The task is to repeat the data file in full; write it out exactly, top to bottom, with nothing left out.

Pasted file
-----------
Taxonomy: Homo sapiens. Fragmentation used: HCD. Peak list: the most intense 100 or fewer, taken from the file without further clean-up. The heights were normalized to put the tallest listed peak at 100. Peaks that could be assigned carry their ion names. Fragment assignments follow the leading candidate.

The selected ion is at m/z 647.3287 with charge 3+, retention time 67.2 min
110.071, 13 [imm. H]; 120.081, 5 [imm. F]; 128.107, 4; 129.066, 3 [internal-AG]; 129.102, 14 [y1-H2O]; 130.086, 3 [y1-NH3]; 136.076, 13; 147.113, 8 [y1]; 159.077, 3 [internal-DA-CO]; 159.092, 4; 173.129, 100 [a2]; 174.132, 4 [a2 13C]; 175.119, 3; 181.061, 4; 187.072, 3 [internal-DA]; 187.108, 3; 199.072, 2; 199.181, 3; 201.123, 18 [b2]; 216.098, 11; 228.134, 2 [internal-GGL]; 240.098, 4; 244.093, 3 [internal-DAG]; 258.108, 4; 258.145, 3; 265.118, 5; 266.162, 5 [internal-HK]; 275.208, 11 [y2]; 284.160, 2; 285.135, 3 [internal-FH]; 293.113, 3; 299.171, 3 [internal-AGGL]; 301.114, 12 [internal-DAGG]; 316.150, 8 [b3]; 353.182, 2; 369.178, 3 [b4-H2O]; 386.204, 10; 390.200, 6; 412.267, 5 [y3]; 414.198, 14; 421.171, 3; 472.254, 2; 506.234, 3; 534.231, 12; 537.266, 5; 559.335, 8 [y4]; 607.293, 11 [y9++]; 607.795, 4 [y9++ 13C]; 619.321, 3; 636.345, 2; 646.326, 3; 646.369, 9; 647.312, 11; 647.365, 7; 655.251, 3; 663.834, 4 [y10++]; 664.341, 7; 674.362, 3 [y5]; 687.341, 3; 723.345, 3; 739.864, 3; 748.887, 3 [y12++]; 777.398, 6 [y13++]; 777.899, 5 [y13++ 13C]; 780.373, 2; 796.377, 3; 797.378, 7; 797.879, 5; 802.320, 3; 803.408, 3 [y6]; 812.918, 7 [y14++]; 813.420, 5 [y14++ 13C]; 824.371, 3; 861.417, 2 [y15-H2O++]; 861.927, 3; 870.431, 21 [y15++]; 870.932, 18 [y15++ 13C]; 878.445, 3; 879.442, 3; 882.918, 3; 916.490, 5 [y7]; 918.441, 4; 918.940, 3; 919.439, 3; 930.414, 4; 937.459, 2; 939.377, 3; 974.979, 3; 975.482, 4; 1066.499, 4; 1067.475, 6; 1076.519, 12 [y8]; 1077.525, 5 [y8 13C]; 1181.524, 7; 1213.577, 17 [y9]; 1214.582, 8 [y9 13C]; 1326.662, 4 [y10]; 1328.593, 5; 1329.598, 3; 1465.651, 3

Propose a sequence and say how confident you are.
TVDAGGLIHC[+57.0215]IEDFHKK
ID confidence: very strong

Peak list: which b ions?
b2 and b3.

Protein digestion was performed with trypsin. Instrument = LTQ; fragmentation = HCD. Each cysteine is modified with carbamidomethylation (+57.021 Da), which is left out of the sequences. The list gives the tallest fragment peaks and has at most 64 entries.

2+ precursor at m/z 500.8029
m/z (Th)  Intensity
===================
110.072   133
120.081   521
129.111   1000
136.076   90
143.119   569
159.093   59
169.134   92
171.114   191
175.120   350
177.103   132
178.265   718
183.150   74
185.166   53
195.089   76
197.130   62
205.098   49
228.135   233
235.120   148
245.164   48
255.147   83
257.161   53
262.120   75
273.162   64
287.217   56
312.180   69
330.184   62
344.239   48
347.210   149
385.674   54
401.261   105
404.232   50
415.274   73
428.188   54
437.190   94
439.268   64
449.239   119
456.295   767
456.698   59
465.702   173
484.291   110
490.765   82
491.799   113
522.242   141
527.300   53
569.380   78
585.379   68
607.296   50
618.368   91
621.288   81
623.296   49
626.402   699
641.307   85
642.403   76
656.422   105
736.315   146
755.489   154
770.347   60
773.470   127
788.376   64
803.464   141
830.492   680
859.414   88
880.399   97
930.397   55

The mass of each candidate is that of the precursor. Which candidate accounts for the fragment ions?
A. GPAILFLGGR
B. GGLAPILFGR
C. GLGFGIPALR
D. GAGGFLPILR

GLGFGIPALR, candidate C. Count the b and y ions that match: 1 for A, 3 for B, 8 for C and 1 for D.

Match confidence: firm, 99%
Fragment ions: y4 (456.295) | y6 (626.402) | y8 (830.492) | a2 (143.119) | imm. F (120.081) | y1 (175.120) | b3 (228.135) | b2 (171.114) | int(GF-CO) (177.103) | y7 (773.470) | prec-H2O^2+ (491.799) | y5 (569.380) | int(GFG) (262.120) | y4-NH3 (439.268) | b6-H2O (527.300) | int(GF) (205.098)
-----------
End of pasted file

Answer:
Taxonomy: Homo sapiens. Fragmentation used: HCD. Peak list: the most intense 100 or fewer, taken from the file without further clean-up. The heights were normalized to put the tallest listed peak at 100. Peaks that could be assigned carry their ion names. Fragment assignments follow the leading candidate.

The selected ion is at m/z 647.3287 with charge 3+, retention time 67.2 min
110.071, 13 [imm. H]; 120.081, 5 [imm. F]; 128.107, 4; 129.066, 3 [internal-AG]; 129.102, 14 [y1-H2O]; 130.086, 3 [y1-NH3]; 136.076, 13; 147.113, 8 [y1]; 159.077, 3 [internal-DA-CO]; 159.092, 4; 173.129, 100 [a2]; 174.132, 4 [a2 13C]; 175.119, 3; 181.061, 4; 187.072, 3 [internal-DA]; 187.108, 3; 199.072, 2; 199.181, 3; 201.123, 18 [b2]; 216.098, 11; 228.134, 2 [internal-GGL]; 240.098, 4; 244.093, 3 [internal-DAG]; 258.108, 4; 258.145, 3; 265.118, 5; 266.162, 5 [internal-HK]; 275.208, 11 [y2]; 284.160, 2; 285.135, 3 [internal-FH]; 293.113, 3; 299.171, 3 [internal-AGGL]; 301.114, 12 [internal-DAGG]; 316.150, 8 [b3]; 353.182, 2; 369.178, 3 [b4-H2O]; 386.204, 10; 390.200, 6; 412.267, 5 [y3]; 414.198, 14; 421.171, 3; 472.254, 2; 506.234, 3; 534.231, 12; 537.266, 5; 559.335, 8 [y4]; 607.293, 11 [y9++]; 607.795, 4 [y9++ 13C]; 619.321, 3; 636.345, 2; 646.326, 3; 646.369, 9; 647.312, 11; 647.365, 7; 655.251, 3; 663.834, 4 [y10++]; 664.341, 7; 674.362, 3 [y5]; 687.341, 3; 723.345, 3; 739.864, 3; 748.887, 3 [y12++]; 777.398, 6 [y13++]; 777.899, 5 [y13++ 13C]; 780.373, 2; 796.377, 3; 797.378, 7; 797.879, 5; 802.320, 3; 803.408, 3 [y6]; 812.918, 7 [y14++]; 813.420, 5 [y14++ 13C]; 824.371, 3; 861.417, 2 [y15-H2O++]; 861.927, 3; 870.431, 21 [y15++]; 870.932, 18 [y15++ 13C]; 878.445, 3; 879.442, 3; 882.918, 3; 916.490, 5 [y7]; 918.441, 4; 918.940, 3; 919.439, 3; 930.414, 4; 937.459, 2; 939.377, 3; 974.979, 3; 975.482, 4; 1066.499, 4; 1067.475, 6; 1076.519, 12 [y8]; 1077.525, 5 [y8 13C]; 1181.524, 7; 1213.577, 17 [y9]; 1214.582, 8 [y9 13C]; 1326.662, 4 [y10]; 1328.593, 5; 1329.598, 3; 1465.651, 3

Propose a sequence and say how confident you are.
TVDAGGLIHC[+57.0215]IEDFHKK
ID confidence: very strong

Peak list: which b ions?
b2 and b3.

Protein digestion was performed with trypsin. Instrument = LTQ; fragmentation = HCD. Each cysteine is modified with carbamidomethylation (+57.021 Da), which is left out of the sequences. The list gives the tallest fragment peaks and has at most 64 entries.

2+ precursor at m/z 500.8029
m/z (Th)  Intensity
===================
110.072   133
120.081   521
129.111   1000
136.076   90
143.119   569
159.093   59
169.134   92
171.114   191
175.120   350
177.103   132
178.265   718
183.150   74
185.166   53
195.089   76
197.130   62
205.098   49
228.135   233
235.120   148
245.164   48
255.147   83
257.161   53
262.120   75
273.162   64
287.217   56
312.180   69
330.184   62
344.239   48
347.210   149
385.674   54
401.261   105
404.232   50
415.274   73
428.188   54
437.190   94
439.268   64
449.239   119
456.295   767
456.698   59
465.702   173
484.291   110
490.765   82
491.799   113
522.242   141
527.300   53
569.380   78
585.379   68
607.296   50
618.368   91
621.288   81
623.296   49
626.402   699
641.307   85
642.403   76
656.422   105
736.315   146
755.489   154
770.347   60
773.470   127
788.376   64
803.464   141
830.492   680
859.414   88
880.399   97
930.397   55

The mass of each candidate is that of the precursor. Which candidate accounts for the fragment ions?
A. GPAILFLGGR
B. GGLAPILFGR
C. GLGFGIPALR
D. GAGGFLPILR

GLGFGIPALR, candidate C. Count the b and y ions that match: 1 for A, 3 for B, 8 for C and 1 for D.

Match confidence: firm, 99%
Fragment ions: y4 (456.295) | y6 (626.402) | y8 (830.492) | a2 (143.119) | imm. F (120.081) | y1 (175.120) | b3 (228.135) | b2 (171.114) | int(GF-CO) (177.103) | y7 (773.470) | prec-H2O^2+ (491.799) | y5 (569.380) | int(GFG) (262.120) | y4-NH3 (439.268) | b6-H2O (527.300) | int(GF) (205.098)